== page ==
There have been some changes in the Carson River Canyon in recent years. Since Carson City Open Space took ownership, new rules are in place for the safety and enjoyment of all visitors. Regulations now include no shooting (with exception to hunting with shotguns during waterfowl season), no camping, no fires, no dumping, and no vandalism or graffiti. There’s also an automatic gate at the canyon entrance that closes at dusk and reopens at dawn. I’ve already been down to the canyon for a few rides this winter, and the changes have really made a difference for the better.
Carson River Canyon runs from the bridge on Deer Run Road all the way to Dayton. Some people confuse Carson River Canyon with Brunswick Canyon. Part of this confusion is due to the road leading into Carson River Canyon being named “Brunswick Canyon Road”. Up until the flood of 1997 when the bridge near the pit mine washed out, this was the usual way to get to Brunswick Canyon on the south side of the river. You can no longer get to Brunswick Canyon via Brunswick Canyon Road, though, and must go over the hill at Sedge Road further south. Still, the road name remains.
One of the things I’ve enjoyed most about riding the Carson River Canyon is learning about its history. In the 1860s, several mills opened up along the river to process ore from the Comstock Lode in the Virginia City area. Ore was originally delivered to the mills via horse and cart, and then later by the V&T Railroad. Using a series of dams, ditches, and flumes, river water was diverted to the mills to power the stamps (crushers) and for use in the gold and silver separation process. Some of the mills operated into the early 1900s, but all started to disappear at the beginning of the 20th Century. Metal was scrapped, and wood was removed and used as kindling. Some mills burned down. Even back then, they still had problems with seasons of drought and flooding. Dams and Mills were sometimes taken out by high Spring runoff. There is still much evidence of the mills along the river, but it’s easy to miss unless you know what you’re looking for. Mexican Dam to the south, the Yerington Smelter site in the river canyon, and the Rock Point Mill site in Dayton are the most recognizable remnants. Other mill artifacts are less visible. Several photos of the historical mills can be viewed by clicking here.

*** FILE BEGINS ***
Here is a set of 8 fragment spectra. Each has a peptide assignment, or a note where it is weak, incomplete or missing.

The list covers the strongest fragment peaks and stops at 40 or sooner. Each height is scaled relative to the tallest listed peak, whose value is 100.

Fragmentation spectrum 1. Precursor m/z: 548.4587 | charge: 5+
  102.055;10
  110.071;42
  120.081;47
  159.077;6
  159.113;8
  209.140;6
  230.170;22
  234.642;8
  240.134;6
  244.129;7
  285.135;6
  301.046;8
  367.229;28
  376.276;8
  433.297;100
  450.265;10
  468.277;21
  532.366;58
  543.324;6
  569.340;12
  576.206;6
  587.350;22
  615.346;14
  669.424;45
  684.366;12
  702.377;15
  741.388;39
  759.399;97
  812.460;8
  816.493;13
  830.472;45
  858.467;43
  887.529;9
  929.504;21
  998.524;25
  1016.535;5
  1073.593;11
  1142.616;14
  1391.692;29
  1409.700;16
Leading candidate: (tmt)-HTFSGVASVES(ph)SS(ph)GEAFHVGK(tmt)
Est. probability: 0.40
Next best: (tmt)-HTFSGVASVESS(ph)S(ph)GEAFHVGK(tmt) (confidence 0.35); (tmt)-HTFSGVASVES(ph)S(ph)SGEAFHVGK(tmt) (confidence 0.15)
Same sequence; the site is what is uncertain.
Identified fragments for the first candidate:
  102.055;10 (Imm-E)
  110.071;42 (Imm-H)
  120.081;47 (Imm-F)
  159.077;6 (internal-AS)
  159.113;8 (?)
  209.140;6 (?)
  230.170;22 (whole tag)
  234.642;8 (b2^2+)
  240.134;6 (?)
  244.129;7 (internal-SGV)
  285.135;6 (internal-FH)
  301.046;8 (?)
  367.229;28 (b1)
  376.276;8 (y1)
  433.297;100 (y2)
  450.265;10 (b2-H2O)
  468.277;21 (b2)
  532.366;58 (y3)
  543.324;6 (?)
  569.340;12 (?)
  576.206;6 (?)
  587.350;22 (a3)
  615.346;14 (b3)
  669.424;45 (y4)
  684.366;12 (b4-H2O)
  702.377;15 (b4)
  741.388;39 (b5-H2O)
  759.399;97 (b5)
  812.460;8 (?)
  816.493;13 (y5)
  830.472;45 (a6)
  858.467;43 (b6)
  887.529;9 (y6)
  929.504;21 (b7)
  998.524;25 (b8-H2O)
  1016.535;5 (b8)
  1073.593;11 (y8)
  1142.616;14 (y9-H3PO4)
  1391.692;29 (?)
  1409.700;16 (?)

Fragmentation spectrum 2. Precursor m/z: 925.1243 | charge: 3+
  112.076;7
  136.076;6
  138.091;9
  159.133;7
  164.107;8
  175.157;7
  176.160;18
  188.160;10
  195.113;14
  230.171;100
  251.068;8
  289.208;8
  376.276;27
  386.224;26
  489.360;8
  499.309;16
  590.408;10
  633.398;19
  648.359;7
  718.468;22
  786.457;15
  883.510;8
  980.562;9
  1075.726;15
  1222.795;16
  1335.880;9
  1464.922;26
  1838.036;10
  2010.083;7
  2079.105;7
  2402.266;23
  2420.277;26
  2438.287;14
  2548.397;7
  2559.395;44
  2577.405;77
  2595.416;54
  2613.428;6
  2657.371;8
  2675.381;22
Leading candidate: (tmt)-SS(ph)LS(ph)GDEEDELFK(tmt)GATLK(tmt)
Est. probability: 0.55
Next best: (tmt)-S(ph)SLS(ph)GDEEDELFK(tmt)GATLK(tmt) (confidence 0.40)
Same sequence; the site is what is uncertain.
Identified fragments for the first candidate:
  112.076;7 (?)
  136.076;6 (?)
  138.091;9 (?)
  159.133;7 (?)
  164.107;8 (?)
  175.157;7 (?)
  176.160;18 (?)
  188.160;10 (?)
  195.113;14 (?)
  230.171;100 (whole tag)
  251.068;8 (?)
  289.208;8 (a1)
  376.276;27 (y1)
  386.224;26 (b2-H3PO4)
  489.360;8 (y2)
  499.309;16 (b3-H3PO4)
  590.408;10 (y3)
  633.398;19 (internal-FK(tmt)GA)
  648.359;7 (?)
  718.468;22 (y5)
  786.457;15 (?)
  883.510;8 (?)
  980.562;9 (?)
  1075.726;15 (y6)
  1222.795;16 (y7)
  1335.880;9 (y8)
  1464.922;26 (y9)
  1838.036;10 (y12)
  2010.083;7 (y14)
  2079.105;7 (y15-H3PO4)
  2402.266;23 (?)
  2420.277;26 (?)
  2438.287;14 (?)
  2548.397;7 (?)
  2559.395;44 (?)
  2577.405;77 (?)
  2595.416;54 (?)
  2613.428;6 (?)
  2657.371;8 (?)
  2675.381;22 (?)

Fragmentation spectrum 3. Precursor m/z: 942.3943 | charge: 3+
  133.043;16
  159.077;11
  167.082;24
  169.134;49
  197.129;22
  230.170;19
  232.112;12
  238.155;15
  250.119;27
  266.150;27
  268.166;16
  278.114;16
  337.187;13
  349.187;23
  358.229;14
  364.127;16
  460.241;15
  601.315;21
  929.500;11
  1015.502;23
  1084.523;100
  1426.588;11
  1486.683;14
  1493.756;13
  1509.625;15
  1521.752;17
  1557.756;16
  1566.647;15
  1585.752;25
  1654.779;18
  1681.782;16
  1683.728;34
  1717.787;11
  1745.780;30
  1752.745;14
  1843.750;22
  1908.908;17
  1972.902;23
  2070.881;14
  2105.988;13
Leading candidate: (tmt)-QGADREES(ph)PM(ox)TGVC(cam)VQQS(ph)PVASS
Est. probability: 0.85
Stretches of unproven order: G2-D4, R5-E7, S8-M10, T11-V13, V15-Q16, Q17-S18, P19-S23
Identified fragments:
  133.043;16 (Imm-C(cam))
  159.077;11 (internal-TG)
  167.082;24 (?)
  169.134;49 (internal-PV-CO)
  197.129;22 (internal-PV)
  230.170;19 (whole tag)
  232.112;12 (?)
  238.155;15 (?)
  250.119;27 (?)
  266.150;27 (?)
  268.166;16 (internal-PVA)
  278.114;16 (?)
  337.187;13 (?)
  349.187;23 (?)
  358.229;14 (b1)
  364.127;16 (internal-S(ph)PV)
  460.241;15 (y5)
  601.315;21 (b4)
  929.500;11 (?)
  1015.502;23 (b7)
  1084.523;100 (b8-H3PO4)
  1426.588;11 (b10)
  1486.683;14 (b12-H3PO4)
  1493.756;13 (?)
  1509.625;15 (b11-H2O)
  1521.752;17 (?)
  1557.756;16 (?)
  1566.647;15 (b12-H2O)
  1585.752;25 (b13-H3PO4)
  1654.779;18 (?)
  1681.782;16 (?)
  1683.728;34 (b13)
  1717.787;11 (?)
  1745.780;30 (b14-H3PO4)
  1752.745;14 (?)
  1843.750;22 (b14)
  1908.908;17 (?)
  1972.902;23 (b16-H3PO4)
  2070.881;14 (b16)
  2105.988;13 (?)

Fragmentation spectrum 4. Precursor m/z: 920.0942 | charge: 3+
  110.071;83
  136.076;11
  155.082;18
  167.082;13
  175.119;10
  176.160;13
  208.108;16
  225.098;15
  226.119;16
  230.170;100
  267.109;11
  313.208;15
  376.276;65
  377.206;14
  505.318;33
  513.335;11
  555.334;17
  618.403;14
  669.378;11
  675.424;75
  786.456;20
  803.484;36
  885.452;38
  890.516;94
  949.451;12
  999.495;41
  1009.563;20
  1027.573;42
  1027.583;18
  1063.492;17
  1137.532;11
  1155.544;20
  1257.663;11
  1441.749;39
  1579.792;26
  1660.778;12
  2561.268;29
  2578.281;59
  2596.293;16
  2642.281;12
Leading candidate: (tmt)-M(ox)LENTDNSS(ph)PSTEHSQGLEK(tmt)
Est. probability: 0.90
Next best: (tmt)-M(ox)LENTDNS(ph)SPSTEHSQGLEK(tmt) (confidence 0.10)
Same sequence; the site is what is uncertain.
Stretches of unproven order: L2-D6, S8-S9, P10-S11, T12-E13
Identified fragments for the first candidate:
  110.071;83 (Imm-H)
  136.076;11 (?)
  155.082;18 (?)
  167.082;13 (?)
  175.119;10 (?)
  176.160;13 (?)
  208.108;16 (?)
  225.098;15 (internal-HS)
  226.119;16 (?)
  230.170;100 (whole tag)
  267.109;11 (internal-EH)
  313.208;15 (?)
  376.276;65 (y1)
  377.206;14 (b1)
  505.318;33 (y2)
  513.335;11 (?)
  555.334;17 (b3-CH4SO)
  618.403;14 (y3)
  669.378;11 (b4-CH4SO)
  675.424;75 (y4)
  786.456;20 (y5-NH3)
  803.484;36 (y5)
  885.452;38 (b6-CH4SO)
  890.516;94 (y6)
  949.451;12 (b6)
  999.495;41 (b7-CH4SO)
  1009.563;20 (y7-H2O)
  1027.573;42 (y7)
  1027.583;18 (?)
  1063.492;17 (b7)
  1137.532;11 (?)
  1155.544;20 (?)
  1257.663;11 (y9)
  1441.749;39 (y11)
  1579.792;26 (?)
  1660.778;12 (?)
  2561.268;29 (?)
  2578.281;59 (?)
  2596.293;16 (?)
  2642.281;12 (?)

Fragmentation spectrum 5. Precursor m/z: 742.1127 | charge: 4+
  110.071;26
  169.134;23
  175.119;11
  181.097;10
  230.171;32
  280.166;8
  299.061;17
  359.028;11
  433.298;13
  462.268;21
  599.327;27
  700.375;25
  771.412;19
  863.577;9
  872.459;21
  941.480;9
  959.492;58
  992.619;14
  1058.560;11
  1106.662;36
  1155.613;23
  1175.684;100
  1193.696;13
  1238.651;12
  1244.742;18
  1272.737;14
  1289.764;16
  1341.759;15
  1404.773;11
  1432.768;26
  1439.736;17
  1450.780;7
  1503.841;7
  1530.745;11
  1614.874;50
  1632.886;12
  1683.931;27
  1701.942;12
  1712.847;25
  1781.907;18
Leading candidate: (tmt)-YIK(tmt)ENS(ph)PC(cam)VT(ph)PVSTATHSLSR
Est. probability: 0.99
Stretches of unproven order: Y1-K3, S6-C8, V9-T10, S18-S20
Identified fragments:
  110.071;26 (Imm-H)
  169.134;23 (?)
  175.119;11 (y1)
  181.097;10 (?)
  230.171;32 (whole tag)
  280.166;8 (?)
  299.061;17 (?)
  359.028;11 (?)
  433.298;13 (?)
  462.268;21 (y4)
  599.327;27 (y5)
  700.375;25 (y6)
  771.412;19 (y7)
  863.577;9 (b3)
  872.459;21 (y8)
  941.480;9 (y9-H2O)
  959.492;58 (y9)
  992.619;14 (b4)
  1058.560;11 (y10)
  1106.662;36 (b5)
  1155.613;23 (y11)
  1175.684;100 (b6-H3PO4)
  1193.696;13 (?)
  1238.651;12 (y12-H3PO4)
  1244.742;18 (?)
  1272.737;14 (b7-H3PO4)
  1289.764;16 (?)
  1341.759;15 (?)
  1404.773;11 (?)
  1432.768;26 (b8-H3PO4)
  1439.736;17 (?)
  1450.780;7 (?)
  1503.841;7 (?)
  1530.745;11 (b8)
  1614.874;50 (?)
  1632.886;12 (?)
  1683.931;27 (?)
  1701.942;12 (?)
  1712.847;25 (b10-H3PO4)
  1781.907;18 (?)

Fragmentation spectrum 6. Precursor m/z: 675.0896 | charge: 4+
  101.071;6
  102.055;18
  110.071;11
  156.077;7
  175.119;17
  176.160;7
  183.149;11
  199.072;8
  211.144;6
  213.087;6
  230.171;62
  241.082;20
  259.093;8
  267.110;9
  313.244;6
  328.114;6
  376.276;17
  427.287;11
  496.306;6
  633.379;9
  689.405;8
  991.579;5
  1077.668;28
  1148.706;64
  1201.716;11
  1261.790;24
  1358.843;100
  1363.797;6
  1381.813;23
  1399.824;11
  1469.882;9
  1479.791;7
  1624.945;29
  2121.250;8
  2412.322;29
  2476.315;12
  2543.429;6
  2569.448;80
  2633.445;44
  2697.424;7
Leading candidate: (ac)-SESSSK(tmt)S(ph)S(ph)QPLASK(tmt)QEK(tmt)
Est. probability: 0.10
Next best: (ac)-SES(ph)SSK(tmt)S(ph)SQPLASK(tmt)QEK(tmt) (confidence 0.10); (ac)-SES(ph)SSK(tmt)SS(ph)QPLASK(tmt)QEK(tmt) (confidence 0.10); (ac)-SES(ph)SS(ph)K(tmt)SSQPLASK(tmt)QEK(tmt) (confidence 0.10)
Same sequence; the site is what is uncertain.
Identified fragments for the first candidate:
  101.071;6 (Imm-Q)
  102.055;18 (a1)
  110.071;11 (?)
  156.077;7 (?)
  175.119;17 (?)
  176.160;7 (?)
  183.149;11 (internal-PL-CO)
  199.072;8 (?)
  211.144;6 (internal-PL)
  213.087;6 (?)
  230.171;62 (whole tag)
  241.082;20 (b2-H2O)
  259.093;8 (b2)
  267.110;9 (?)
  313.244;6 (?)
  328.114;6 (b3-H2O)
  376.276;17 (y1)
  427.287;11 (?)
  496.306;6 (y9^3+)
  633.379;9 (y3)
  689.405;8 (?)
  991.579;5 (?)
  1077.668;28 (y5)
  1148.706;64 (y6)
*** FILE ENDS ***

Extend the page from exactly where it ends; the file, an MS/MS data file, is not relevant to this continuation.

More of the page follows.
As most people know, the old V&T Railroad once traveled through the Carson River Canyon between Virginia City and Carson City. The dirt road that is there today is where the tracks were. In recent years, the tracks have been restored into the Carson River Canyon from the Virginia City side, and end near Mound House and Lyon County border. Thankfully the project has stopped there for now, as it would be really difficult to navigate the canyon outside a train if tracks took over the road and new trails were not built.
Following the river down the canyon, you’ll pass many mill sites. Near the entrance of the canyon, by what is now the BLM office, were the Mexican Mill and Morgan Mill (supplied by water from Mexican Dam). Near the pit mine by the washed out bridge was the Brunswick Mill. East of the Brunswick Mill was the Merrimac Mill. A concrete structure in the side of the hill can still be seen here. Just around the corner from the Merrimac site is a concrete wall where the Yerington Smelter sat. This was a popular target shooting spot for years, and is still riddled with broken glass and misc. garbage. Take care if you ride your bike close to investigate.
Around the corner from the smelter was the short lived Copper Canyon/Blue Canyon Mill. When the road narrows and becomes really rocky, you are above the Vivian Mill site. A bridge at the bottom of the hill got people, ore, and supplies to the mill which was on the south side of the river. After leaving the narrow road and continuing east, the Santiago Mill site is visible below.
Here’s some video of the upper Carson River Canyon down to Santiago Canyon:
The V&T Railroad left the river canyon where Santiago Canyon meets the Carson River Canyon. To get ore to the Eureka Mill more than a mile downriver, the V&T would drop ore into a chute where it was picked up and transported via a 30″ narrow gauge railroad. I hadn’t explored this section until recently, and it turned out to be a great section to ride on the mountain bike.